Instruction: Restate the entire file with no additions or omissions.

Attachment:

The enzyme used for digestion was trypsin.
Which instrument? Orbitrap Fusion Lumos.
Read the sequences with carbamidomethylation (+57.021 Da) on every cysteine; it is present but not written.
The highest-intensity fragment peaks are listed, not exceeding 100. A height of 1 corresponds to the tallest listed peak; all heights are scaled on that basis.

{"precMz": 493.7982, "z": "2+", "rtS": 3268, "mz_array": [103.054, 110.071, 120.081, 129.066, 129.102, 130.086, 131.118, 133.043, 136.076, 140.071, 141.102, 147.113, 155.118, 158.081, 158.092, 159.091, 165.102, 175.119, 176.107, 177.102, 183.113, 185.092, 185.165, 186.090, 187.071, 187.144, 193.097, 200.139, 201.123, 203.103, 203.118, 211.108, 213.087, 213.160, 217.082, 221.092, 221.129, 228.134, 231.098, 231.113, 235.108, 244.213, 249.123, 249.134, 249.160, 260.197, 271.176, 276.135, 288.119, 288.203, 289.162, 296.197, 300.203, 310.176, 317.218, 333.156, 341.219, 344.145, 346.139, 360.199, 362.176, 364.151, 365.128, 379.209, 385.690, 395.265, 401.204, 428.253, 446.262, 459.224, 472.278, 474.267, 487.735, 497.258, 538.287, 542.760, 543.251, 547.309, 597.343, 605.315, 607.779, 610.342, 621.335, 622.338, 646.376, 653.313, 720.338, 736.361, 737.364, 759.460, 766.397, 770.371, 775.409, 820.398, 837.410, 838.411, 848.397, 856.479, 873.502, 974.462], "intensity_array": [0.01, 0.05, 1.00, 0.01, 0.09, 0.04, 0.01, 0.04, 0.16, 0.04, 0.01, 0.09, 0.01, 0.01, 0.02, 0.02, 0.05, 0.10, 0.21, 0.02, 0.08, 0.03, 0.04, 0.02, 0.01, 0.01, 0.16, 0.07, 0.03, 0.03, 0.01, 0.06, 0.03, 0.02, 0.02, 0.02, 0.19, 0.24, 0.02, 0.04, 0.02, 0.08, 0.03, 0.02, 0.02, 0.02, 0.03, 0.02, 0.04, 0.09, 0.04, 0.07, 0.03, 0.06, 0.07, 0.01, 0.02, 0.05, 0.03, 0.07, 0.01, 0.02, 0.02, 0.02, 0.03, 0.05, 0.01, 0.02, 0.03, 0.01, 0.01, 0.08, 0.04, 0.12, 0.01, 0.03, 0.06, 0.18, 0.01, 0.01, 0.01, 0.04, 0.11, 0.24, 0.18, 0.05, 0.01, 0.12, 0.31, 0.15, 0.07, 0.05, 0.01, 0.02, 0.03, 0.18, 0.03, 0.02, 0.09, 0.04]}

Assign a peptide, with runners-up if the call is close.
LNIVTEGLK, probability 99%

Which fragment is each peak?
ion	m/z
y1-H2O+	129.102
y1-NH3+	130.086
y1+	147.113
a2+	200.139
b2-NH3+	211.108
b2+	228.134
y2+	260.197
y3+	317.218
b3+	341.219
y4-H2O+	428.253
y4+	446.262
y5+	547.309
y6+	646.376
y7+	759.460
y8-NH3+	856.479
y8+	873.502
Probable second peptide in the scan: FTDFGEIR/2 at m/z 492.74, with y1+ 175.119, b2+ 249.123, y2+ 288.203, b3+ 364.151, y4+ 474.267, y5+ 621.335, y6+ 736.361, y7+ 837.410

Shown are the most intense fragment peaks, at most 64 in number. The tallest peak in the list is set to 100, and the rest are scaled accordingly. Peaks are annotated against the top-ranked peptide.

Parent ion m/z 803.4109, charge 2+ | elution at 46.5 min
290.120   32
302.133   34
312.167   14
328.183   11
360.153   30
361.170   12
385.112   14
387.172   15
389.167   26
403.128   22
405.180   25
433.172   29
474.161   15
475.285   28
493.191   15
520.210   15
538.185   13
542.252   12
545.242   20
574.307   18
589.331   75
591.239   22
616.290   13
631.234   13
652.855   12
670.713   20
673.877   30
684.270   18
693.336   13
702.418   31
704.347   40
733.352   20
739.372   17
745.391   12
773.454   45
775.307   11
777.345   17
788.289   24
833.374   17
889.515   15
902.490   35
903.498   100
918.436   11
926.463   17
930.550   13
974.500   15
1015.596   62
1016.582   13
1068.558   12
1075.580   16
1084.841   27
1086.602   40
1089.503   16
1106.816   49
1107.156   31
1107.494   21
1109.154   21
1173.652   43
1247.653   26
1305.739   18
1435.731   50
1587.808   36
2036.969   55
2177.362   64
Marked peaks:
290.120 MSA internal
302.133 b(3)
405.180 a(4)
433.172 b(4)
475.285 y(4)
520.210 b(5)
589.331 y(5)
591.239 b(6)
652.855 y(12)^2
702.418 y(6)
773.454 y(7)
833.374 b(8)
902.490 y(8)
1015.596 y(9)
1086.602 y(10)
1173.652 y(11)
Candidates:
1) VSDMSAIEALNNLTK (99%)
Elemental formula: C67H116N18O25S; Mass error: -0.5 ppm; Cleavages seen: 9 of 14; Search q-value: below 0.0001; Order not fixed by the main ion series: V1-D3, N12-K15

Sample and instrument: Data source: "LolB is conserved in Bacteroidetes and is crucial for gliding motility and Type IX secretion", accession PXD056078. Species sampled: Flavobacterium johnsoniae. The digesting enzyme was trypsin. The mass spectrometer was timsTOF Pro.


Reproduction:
The enzyme used for digestion was trypsin.
Which instrument? Orbitrap Fusion Lumos.
Read the sequences with carbamidomethylation (+57.021 Da) on every cysteine; it is present but not written.
The highest-intensity fragment peaks are listed, not exceeding 100. A height of 1 corresponds to the tallest listed peak; all heights are scaled on that basis.

{"precMz": 493.7982, "z": "2+", "rtS": 3268, "mz_array": [103.054, 110.071, 120.081, 129.066, 129.102, 130.086, 131.118, 133.043, 136.076, 140.071, 141.102, 147.113, 155.118, 158.081, 158.092, 159.091, 165.102, 175.119, 176.107, 177.102, 183.113, 185.092, 185.165, 186.090, 187.071, 187.144, 193.097, 200.139, 201.123, 203.103, 203.118, 211.108, 213.087, 213.160, 217.082, 221.092, 221.129, 228.134, 231.098, 231.113, 235.108, 244.213, 249.123, 249.134, 249.160, 260.197, 271.176, 276.135, 288.119, 288.203, 289.162, 296.197, 300.203, 310.176, 317.218, 333.156, 341.219, 344.145, 346.139, 360.199, 362.176, 364.151, 365.128, 379.209, 385.690, 395.265, 401.204, 428.253, 446.262, 459.224, 472.278, 474.267, 487.735, 497.258, 538.287, 542.760, 543.251, 547.309, 597.343, 605.315, 607.779, 610.342, 621.335, 622.338, 646.376, 653.313, 720.338, 736.361, 737.364, 759.460, 766.397, 770.371, 775.409, 820.398, 837.410, 838.411, 848.397, 856.479, 873.502, 974.462], "intensity_array": [0.01, 0.05, 1.00, 0.01, 0.09, 0.04, 0.01, 0.04, 0.16, 0.04, 0.01, 0.09, 0.01, 0.01, 0.02, 0.02, 0.05, 0.10, 0.21, 0.02, 0.08, 0.03, 0.04, 0.02, 0.01, 0.01, 0.16, 0.07, 0.03, 0.03, 0.01, 0.06, 0.03, 0.02, 0.02, 0.02, 0.19, 0.24, 0.02, 0.04, 0.02, 0.08, 0.03, 0.02, 0.02, 0.02, 0.03, 0.02, 0.04, 0.09, 0.04, 0.07, 0.03, 0.06, 0.07, 0.01, 0.02, 0.05, 0.03, 0.07, 0.01, 0.02, 0.02, 0.02, 0.03, 0.05, 0.01, 0.02, 0.03, 0.01, 0.01, 0.08, 0.04, 0.12, 0.01, 0.03, 0.06, 0.18, 0.01, 0.01, 0.01, 0.04, 0.11, 0.24, 0.18, 0.05, 0.01, 0.12, 0.31, 0.15, 0.07, 0.05, 0.01, 0.02, 0.03, 0.18, 0.03, 0.02, 0.09, 0.04]}

Assign a peptide, with runners-up if the call is close.
LNIVTEGLK, probability 99%

Which fragment is each peak?
ion	m/z
y1-H2O+	129.102
y1-NH3+	130.086
y1+	147.113
a2+	200.139
b2-NH3+	211.108
b2+	228.134
y2+	260.197
y3+	317.218
b3+	341.219
y4-H2O+	428.253
y4+	446.262
y5+	547.309
y6+	646.376
y7+	759.460
y8-NH3+	856.479
y8+	873.502
Probable second peptide in the scan: FTDFGEIR/2 at m/z 492.74, with y1+ 175.119, b2+ 249.123, y2+ 288.203, b3+ 364.151, y4+ 474.267, y5+ 621.335, y6+ 736.361, y7+ 837.410

Shown are the most intense fragment peaks, at most 64 in number. The tallest peak in the list is set to 100, and the rest are scaled accordingly. Peaks are annotated against the top-ranked peptide.

Parent ion m/z 803.4109, charge 2+ | elution at 46.5 min
290.120   32
302.133   34
312.167   14
328.183   11
360.153   30
361.170   12
385.112   14
387.172   15
389.167   26
403.128   22
405.180   25
433.172   29
474.161   15
475.285   28
493.191   15
520.210   15
538.185   13
542.252   12
545.242   20
574.307   18
589.331   75
591.239   22
616.290   13
631.234   13
652.855   12
670.713   20
673.877   30
684.270   18
693.336   13
702.418   31
704.347   40
733.352   20
739.372   17
745.391   12
773.454   45
775.307   11
777.345   17
788.289   24
833.374   17
889.515   15
902.490   35
903.498   100
918.436   11
926.463   17
930.550   13
974.500   15
1015.596   62
1016.582   13
1068.558   12
1075.580   16
1084.841   27
1086.602   40
1089.503   16
1106.816   49
1107.156   31
1107.494   21
1109.154   21
1173.652   43
1247.653   26
1305.739   18
1435.731   50
1587.808   36
2036.969   55
2177.362   64
Marked peaks:
290.120 MSA internal
302.133 b(3)
405.180 a(4)
433.172 b(4)
475.285 y(4)
520.210 b(5)
589.331 y(5)
591.239 b(6)
652.855 y(12)^2
702.418 y(6)
773.454 y(7)
833.374 b(8)
902.490 y(8)
1015.596 y(9)
1086.602 y(10)
1173.652 y(11)
Candidates:
1) VSDMSAIEALNNLTK (99%)
Elemental formula: C67H116N18O25S; Mass error: -0.5 ppm; Cleavages seen: 9 of 14; Search q-value: below 0.0001; Order not fixed by the main ion series: V1-D3, N12-K15

Sample and instrument: Data source: "LolB is conserved in Bacteroidetes and is crucial for gliding motility and Type IX secretion", accession PXD056078. Species sampled: Flavobacterium johnsoniae. The digesting enzyme was trypsin. The mass spectrometer was timsTOF Pro.